One of many ways to navigate these issues successfully is to know how to start a discussion about them effectively. To this end, here are three insightful ways you can bring up an issue with your spouse effectively.

1. Prepare Yourself

It might seem artificial or stilted to write down your thoughts about an issue before bringing it up with your spouse. But as a habit, it can be hugely valuable. Writing down or even saying out loud what you’re going to say helps you:

  • Clarify your thoughts about the issue
  • Focus on the meat of the problem
  • Confirm that you’re prepared to speak respectfully
  • Reduce the risk of saying something out of anger you might later regret

2. Read the Room

Just because you’re ready to speak about an issue doesn’t necessarily mean your spouse is. Before blurting out your thoughts, take into context what’s going on at the moment. Is your spouse in the middle of a work-from-home workday? Did they just walk into the house and could use a moment to settle in? Are they working on a project, focusing on their phone, or doing something with the kids?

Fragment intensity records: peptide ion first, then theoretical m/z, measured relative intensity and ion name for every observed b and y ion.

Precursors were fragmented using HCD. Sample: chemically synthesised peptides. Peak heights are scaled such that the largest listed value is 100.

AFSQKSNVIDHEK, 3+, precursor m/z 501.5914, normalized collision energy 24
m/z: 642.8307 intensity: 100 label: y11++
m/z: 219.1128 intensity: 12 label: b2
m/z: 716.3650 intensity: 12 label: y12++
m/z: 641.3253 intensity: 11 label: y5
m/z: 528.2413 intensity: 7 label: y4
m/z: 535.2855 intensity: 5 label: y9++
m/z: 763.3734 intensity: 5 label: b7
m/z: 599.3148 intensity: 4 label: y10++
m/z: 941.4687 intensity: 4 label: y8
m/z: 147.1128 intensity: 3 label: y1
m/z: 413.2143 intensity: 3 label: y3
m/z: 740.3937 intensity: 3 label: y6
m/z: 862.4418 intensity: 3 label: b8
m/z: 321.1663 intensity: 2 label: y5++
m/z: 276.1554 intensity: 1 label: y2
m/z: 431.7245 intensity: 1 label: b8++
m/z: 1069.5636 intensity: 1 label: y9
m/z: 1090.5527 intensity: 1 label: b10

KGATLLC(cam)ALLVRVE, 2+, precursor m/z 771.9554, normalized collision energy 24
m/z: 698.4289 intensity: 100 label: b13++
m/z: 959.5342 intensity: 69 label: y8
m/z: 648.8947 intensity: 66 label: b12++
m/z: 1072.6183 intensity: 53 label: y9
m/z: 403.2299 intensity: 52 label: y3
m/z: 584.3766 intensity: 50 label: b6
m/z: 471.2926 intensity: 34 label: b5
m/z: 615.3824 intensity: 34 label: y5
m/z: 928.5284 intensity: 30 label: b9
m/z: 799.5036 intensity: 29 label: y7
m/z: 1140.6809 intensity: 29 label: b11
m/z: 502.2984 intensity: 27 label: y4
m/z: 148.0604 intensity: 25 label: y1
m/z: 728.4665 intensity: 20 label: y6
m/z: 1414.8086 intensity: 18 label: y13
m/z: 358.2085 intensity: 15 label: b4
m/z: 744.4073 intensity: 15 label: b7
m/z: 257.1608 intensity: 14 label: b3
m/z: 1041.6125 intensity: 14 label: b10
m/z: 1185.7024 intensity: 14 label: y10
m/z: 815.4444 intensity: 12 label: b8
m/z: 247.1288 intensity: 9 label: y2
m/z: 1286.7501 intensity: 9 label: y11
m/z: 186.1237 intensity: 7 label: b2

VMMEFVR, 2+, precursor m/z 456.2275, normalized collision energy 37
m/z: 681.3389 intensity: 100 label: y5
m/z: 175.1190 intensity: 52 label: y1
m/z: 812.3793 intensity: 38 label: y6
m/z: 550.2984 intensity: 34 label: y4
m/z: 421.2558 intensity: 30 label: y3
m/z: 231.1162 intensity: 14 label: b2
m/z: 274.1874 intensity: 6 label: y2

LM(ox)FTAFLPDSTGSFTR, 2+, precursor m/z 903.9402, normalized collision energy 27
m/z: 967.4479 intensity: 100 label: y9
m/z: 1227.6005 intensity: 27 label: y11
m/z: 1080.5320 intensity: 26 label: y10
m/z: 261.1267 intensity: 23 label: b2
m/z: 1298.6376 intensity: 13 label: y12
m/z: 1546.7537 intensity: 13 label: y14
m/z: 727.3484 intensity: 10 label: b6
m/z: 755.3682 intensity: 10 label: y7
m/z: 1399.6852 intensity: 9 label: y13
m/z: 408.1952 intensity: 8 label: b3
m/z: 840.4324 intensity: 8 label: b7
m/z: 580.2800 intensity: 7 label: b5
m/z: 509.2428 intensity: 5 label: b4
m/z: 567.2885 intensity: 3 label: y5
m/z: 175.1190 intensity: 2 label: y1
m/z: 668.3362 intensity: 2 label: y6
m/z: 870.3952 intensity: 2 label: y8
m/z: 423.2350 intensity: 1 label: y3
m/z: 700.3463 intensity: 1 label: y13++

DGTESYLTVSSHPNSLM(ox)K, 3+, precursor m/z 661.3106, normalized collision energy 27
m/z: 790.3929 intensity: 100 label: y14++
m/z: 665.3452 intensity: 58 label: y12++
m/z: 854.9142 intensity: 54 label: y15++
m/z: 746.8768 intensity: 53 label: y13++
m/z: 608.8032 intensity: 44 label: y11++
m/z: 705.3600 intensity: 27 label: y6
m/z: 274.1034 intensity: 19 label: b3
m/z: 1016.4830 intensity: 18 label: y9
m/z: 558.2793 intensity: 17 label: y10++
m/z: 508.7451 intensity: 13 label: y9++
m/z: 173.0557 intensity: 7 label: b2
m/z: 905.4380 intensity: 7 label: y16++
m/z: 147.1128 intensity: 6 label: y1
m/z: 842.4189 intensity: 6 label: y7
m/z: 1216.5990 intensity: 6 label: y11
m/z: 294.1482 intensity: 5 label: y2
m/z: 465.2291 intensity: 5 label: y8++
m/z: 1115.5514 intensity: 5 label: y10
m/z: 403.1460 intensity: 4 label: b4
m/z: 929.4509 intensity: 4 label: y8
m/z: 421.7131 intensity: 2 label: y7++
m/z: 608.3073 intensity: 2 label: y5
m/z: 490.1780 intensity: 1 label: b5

Offer your spouse grace by asking them if now is a good time to have this conversation. If it’s not, arrange a time later to chat.

3.  Focus on the Soft Start-Up

Here’s a helpful mantra to keep in mind: how we start is how we end.

Relationship researcher Dr. John Gottman discovered that conversations tend to end in the same manner in which they begin. If you begin a conversation hot out of the gate with criticism or an adversarial tone (think sarcasm, anger), then you’re setting yourself and your spouse up for failure as far as making progress about the issue at hand.

More inspiration on Couples Therapy Exercises based on Imago Therapy:

None of us are taught how to be married but with the right skills, we can transform conflict into connection. Regular practice of couples therapy exercises can ground your relationship and give you the opportunity to change negative relationship patterns and develop happy and lasting habits that will set up an environment for greater safety and connection.